Sans had an interesting malware analysis this morning about a blob that appeared to be ascii text (gibberish) that was retrieved by a piece of malware. It turns out that the ascii text was a cleverly encoded exe file (windows executable or program file.) It took several iterations of their analysis to uncover the actual file. A followup referred to a study of “hiding” malware in various Microsoft Word supported formats and how successful (or unfortunately UNsuccessful) several antivirus programs tested were able to identify it. This was performed by running the files through virus total and the virus was the EICAR test pattern.
The pdf of this analysis is available here. Basically, only 2 Antivirus programs were able to detect the malware in all 7 file formats. (They used .doc .dot .doc (rtf) .xml .mht .rtf .zip (word document, document template, Word 97-200 and 6/95 rtf, xml, single web page, rich text format and web page (which bundles all files into a zip archive.)))
It looks as though Microsoft and McAfee antivirus products were the only ones to raise an alarm over the file encoded in all 7 formats. Norton and Clamav were members of the 2 of 7 club and AVG (common free antivirus) detected 0 of 7.
So, maybe this should throw down the gauntlet to antivirus scanners to be able to better parse the contents of various files.
Sunbelt blog has skewered the methodology of the above testing. Noting that the EICAR test signature is just a string of characters and nothing more. They even say antivirus programs SHOULDN’T detect this embedded in another file. They do say that this kind of testing is not entirely worthless, but should be done on real, live malware samples. (They note – that’s what VMWare is for…)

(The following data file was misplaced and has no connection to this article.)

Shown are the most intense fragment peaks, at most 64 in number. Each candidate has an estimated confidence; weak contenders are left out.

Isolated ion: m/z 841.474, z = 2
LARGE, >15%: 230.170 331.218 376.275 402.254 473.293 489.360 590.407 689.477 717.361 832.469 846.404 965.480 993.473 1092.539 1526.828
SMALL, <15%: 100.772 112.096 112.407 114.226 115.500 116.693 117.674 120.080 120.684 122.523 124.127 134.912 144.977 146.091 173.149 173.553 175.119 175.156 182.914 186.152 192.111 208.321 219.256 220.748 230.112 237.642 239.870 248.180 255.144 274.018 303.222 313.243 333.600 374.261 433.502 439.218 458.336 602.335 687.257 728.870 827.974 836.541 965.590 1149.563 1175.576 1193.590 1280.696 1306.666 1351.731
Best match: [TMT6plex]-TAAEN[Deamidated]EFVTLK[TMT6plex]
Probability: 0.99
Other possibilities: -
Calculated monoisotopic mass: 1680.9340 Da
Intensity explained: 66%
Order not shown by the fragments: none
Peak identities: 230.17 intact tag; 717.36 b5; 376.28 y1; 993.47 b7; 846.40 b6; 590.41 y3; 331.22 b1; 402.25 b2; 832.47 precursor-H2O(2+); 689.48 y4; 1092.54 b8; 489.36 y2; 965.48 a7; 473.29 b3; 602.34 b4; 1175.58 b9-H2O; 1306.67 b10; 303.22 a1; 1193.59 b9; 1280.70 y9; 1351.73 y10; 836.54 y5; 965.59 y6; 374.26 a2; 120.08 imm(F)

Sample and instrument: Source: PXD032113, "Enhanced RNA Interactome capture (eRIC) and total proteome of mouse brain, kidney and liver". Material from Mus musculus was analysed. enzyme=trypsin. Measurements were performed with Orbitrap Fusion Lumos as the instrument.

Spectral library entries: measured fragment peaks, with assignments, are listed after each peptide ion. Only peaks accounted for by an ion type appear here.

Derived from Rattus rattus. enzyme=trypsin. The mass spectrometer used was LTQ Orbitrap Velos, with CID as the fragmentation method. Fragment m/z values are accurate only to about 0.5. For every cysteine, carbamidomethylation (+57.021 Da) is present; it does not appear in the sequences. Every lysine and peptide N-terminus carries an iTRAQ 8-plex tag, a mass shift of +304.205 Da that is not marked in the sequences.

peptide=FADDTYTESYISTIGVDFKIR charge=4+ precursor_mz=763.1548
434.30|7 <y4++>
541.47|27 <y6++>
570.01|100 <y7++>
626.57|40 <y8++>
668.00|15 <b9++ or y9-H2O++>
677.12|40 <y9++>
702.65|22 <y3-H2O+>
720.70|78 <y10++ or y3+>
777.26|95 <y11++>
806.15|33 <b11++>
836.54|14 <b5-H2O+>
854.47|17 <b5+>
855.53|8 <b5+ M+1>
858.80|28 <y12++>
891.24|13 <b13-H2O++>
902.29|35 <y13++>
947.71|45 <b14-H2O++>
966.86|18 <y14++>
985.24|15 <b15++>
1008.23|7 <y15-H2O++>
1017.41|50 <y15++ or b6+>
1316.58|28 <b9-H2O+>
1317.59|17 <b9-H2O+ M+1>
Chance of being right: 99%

Also, on a somewhat related note, the security fix has a few musings on antivirus in wake of a scandal involving consumer reports inventing viruses to test antivirus scanners. in a way, the thinking makes sense – “I can’t test against KNOWN viruses, I need to test against new, unknown viruses…” Unfortunately, genies don’t always stay in the bottle, so that’s not a great idea for a number of other reasons.
He does not an idea that may have some promise – An idea that was presented at Defcon for a huge malware repository. The idea being that different AV vendors could submit their recent samples there, this would give others a chance to test their scanners against the new/emerging viruses. I don’t know how likely that is to happen, but it would seem to have some serious advantages. The biggest argument against is that it might make it easier for the “bad guys” to get at live working viruses, but realistically – they already have pretty easy access – maybe it’s time to give the “good guys” such easy access so that the playing field is level.
After the criticisms of the original “hiding malware inside document files” test which involved the EICAR test signature, Jan Monsch has redone his tests. SunbeltBlog has a summary and the pdf. Really, the results aren’t that much different from the original findings with the test signature. AVG bats 0 for 7 and Microsoft and McAfee do very well at 7 of 7 detected. This time the test was taken with the Netsky virus. Clamav scanning for a postfix mailserver only cauight 2 of 7 of the netsky virus files. So the conclusion is that viruses aren’t usually embedded within a traditional document format in this sense. Could we see more of that in the future? If OpenDocument became THE “one format to rule them all” would it be a common vector? I think most virus writers will tend to follow the path of least resistance to the greatest benefit. In other words if it’s easy to write a networkable worm that will infect LOT’s of PC’s, they’ll do it. If that means embedding a virus within a document and embed the name as something that people will reliably click on, then that will likely work too. There will always be some that will target more niche areas, usually with a personal or monetary motivation. It’s worth it to know what vectors are possible and it would be good if all of the antivirus programs could do a good inspection of any mail attachments contents.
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